Fulbright Scholar Sam Mickan has taken an unusual career path, marrying interests in law and engineering to become one of Australia’s foremost experts on patent applications in his field.
The 36-year-old intellectual property specialist, who has a PhD in Electrical Engineering, has led research teams in Australia and the United States and still holds an adjunct appointment with the University of Adelaide.
Name: Sam Mickan
University degree details:
University of Adelaide − Bachelor of Engineering (Electrical) (Hons.) (1998); Bachelor of Arts (2002), PhD Electronic Engineering (2004)
University of Melbourne – Masters I.P. Law (2009)
Details of any scholarships and awards:
Fulbright Scholarship (2002) from the Australian-American Fulbright Commission and Clough Engineering to study at a well-known engineering school, Rensselaer Polytechnic Institute (RPI) in Troy, New York.
University Medallist 2002 and South Australian Tall Poppy of Science 2005-06
How did these scholarships assist you in your study?
I would not have studied abroad without the Fulbright Scholarship. The Fulbright organisation provided guidance and support in Australian and in the US throughout my trip.
What have you been doing since graduation?
Lecturer in School of Electrical and Electronic Engineering, University of Adelaide, 2004-2005
Patent Attorney in Davies Collison Cave (Melbourne) 2005-present
Giving the graduation address to a packed Bonython Hall when I was awarded my PhD.
Why choose University of Adelaide to study?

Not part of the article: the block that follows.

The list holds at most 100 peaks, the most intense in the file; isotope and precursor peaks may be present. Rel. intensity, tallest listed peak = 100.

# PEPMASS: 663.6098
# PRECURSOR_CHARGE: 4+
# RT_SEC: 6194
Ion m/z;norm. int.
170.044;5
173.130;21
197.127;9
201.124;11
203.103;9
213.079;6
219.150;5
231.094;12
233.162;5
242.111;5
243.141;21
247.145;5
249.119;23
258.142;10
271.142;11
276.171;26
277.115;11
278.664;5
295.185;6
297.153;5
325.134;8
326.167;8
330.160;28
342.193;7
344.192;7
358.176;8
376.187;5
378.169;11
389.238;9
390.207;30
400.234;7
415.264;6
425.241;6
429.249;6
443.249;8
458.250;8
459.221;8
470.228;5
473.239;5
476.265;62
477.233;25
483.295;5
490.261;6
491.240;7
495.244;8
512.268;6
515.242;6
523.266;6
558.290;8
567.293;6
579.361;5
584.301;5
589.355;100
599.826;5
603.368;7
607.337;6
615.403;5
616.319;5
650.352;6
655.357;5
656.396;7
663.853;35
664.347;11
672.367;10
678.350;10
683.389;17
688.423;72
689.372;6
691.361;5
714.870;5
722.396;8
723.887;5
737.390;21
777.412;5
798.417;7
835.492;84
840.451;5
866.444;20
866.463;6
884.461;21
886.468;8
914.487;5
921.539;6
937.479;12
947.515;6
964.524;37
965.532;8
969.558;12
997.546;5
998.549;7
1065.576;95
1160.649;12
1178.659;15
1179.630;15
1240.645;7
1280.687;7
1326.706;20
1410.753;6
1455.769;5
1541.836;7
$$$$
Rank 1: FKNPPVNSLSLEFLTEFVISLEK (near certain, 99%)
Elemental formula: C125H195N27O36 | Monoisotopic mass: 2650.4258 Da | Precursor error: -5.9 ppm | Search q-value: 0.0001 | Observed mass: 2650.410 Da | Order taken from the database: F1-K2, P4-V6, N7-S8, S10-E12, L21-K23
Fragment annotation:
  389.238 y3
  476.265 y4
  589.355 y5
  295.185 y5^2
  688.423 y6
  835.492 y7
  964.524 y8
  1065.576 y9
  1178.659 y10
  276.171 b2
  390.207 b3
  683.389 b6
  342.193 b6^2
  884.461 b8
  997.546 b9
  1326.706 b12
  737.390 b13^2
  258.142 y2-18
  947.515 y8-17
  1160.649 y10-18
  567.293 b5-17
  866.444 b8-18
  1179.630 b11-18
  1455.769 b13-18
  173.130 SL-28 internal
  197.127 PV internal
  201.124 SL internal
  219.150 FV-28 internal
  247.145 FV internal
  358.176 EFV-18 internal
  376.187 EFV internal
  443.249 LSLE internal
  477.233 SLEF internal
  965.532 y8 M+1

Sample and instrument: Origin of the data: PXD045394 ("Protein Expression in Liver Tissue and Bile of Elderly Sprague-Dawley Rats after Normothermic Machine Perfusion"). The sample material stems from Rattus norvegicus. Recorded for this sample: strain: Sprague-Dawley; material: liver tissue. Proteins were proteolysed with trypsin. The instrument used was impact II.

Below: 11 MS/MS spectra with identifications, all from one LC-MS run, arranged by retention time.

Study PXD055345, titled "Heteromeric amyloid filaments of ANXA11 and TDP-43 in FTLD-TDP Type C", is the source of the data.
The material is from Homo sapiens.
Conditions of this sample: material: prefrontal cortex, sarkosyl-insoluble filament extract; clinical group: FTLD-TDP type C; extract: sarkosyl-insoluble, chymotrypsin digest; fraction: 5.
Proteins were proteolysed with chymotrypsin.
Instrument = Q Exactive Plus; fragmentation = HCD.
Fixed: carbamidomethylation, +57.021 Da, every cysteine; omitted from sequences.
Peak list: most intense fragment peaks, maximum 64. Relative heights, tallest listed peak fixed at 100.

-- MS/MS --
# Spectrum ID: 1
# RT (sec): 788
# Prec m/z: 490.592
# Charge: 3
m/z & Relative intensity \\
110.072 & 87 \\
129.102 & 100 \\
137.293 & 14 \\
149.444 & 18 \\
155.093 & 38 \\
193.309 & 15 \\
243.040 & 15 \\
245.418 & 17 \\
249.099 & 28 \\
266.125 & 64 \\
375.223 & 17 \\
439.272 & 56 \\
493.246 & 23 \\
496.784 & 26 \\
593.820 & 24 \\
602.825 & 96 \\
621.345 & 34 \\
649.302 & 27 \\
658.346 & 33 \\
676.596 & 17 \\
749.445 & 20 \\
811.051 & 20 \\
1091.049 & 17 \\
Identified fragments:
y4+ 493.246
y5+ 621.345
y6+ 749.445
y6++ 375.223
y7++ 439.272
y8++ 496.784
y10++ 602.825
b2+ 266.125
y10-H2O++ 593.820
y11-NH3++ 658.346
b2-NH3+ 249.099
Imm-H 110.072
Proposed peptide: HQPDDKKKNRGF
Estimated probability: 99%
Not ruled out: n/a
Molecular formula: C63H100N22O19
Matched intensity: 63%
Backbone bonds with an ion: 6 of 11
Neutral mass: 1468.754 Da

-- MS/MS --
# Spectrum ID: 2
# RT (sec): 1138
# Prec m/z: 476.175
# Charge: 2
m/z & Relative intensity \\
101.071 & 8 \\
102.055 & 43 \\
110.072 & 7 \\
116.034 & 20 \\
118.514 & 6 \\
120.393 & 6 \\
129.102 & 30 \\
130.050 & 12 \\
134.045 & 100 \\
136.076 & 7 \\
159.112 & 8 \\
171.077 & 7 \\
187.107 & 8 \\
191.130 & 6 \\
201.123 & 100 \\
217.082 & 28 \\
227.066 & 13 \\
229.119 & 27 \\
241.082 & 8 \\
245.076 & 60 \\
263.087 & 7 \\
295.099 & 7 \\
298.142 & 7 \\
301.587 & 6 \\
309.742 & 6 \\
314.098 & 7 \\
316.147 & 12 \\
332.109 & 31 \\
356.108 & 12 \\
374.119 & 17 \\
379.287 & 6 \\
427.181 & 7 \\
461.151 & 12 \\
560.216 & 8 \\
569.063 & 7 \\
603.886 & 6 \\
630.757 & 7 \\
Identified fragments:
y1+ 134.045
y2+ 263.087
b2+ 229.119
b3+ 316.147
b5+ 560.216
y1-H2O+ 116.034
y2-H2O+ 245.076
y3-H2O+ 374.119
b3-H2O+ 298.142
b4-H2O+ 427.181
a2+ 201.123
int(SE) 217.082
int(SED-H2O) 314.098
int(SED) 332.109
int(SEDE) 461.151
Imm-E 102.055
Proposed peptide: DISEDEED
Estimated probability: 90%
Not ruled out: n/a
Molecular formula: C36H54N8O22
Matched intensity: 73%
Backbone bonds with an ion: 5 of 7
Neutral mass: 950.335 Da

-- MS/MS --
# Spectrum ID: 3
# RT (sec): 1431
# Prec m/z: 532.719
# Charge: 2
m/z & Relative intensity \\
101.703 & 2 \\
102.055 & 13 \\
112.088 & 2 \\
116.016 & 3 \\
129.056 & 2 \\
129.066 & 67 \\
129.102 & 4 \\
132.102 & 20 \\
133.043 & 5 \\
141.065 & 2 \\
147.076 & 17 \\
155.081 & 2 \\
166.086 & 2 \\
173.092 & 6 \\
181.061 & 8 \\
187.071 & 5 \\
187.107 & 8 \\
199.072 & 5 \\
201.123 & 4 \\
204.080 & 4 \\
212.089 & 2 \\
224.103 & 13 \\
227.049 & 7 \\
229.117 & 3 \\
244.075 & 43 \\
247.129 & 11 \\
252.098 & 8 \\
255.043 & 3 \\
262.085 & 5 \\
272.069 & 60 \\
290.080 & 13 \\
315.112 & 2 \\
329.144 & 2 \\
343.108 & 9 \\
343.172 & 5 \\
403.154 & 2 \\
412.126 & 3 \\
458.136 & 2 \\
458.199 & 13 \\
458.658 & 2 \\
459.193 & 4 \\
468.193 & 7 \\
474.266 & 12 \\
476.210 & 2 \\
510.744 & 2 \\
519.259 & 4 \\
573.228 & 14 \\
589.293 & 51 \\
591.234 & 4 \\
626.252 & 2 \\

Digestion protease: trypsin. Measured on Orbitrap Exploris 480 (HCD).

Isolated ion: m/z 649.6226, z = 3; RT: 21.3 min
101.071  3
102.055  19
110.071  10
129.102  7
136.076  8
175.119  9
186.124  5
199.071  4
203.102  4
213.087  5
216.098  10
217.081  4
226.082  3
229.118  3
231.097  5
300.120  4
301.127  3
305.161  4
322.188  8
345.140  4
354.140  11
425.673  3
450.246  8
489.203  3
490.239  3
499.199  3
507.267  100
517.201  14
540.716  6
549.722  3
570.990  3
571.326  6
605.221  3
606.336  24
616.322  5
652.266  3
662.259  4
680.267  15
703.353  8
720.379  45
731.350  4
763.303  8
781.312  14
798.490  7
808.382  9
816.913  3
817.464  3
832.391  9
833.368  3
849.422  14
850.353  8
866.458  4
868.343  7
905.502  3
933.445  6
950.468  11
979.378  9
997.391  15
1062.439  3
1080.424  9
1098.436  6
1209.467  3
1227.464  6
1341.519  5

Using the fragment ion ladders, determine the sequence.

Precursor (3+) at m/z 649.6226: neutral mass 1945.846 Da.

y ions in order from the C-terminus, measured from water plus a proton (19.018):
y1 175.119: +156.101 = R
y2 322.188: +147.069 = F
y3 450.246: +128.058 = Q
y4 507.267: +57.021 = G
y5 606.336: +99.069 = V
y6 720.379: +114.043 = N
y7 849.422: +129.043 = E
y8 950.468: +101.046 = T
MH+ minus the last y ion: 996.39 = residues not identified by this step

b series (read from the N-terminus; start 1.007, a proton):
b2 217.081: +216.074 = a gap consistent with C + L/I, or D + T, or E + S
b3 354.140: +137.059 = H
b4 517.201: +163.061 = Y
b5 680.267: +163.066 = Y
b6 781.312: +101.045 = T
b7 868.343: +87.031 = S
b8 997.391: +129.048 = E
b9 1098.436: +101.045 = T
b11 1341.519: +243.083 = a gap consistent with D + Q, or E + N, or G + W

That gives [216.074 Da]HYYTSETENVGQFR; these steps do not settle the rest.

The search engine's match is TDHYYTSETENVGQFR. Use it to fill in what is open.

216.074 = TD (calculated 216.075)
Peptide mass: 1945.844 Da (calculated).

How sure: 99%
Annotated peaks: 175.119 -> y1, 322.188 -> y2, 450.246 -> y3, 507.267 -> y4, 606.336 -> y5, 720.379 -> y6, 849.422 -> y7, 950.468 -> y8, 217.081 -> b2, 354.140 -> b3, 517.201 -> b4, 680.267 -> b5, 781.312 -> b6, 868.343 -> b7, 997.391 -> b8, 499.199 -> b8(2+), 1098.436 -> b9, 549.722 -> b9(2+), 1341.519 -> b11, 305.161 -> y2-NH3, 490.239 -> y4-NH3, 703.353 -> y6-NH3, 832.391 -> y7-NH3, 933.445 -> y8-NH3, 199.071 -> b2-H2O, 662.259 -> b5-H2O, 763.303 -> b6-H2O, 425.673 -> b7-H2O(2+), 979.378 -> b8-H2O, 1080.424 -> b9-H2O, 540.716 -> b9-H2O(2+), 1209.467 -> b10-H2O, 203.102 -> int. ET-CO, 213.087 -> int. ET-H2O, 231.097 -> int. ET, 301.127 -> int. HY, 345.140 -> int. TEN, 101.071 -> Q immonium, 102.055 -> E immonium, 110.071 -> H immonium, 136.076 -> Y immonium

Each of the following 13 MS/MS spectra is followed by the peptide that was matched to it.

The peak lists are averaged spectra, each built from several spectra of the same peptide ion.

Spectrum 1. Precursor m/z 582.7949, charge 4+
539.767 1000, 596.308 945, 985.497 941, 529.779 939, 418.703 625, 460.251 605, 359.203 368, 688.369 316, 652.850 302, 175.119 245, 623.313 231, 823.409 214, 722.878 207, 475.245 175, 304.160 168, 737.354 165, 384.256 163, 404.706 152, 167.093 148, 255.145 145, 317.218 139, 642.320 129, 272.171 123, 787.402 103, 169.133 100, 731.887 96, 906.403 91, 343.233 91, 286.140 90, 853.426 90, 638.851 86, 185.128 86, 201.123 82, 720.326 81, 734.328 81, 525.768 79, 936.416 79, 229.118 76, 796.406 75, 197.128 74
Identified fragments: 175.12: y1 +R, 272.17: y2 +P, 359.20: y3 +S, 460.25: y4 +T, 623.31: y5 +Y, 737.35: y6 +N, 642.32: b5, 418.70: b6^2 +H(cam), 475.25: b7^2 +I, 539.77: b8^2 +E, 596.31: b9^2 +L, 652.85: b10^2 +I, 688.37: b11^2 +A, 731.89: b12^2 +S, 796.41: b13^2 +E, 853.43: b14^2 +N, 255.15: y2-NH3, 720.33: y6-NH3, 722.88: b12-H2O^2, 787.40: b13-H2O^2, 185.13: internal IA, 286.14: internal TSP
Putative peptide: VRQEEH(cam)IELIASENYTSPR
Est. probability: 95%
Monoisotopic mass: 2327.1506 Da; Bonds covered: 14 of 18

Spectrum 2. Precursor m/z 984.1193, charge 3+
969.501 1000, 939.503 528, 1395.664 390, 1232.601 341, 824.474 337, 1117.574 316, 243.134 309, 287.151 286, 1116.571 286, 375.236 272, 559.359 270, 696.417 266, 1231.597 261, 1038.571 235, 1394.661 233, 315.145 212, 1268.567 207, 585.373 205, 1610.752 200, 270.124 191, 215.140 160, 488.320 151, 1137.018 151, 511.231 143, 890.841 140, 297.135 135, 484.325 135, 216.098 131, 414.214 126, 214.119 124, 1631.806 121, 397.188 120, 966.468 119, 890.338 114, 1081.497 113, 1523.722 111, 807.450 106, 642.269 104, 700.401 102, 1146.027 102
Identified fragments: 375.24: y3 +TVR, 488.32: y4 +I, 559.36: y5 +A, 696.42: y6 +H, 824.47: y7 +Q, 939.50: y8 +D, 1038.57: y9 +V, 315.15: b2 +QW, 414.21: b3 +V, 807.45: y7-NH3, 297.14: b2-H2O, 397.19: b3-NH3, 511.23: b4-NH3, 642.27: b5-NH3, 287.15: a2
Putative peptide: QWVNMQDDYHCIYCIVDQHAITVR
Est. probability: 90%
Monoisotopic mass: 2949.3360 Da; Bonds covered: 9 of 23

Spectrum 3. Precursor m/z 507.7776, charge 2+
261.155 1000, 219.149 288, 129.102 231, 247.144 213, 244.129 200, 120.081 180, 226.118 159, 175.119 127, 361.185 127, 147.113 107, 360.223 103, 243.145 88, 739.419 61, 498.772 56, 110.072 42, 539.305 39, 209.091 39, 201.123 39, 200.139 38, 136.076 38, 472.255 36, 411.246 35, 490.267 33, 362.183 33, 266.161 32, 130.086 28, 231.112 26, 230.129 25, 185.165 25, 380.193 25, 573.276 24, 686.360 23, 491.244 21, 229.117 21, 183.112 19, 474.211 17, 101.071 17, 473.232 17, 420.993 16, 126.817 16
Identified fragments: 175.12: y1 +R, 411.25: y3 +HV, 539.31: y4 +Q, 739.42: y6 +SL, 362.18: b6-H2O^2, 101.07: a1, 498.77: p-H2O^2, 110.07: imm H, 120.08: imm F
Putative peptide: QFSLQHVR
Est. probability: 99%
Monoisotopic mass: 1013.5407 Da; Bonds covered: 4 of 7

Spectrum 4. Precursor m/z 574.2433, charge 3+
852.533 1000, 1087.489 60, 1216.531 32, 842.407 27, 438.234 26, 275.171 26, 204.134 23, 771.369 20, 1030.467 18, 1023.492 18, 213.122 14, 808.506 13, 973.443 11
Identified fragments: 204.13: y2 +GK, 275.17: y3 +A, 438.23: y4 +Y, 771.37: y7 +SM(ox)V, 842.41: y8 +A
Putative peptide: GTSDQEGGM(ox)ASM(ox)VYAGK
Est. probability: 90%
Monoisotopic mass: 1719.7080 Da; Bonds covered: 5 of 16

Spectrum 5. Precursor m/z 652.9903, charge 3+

I was living in Adelaide and the campus is in the heart of the city for transport, retail, commerce and entertainment.
Apart from your academic qualification, how did your experience at the University of Adelaide shape you as a person?
The lifestyle was great, spending most of my days and some nights on a beautiful campus in the heart of the city. The international connections also helped. The International Office arranged for an undergraduate exchange with Stuttgart University in Germany, and the School of Electrical/ Electronic Engineering had close connections to top research companies and groups around the world. I also took advantage of the wide variety of student organisations and facilities − the playing fields, the music/drama/art halls, and the equipment storage for clubs.
Advice to incoming students to gain the most from their time at university:
Be as obsessive as you can about everything at the University: your classes, the lecturers, other students, the clubs and societies, scholarship and travel opportunities, your friendships, and your career. The more the better.
Any tips re finding work after graduation?
I think it’s like finding a girlfriend/boyfriend: the search can require sustained effort and making a good impression on lots of people, but once you’ve found mutual love, you can stop looking.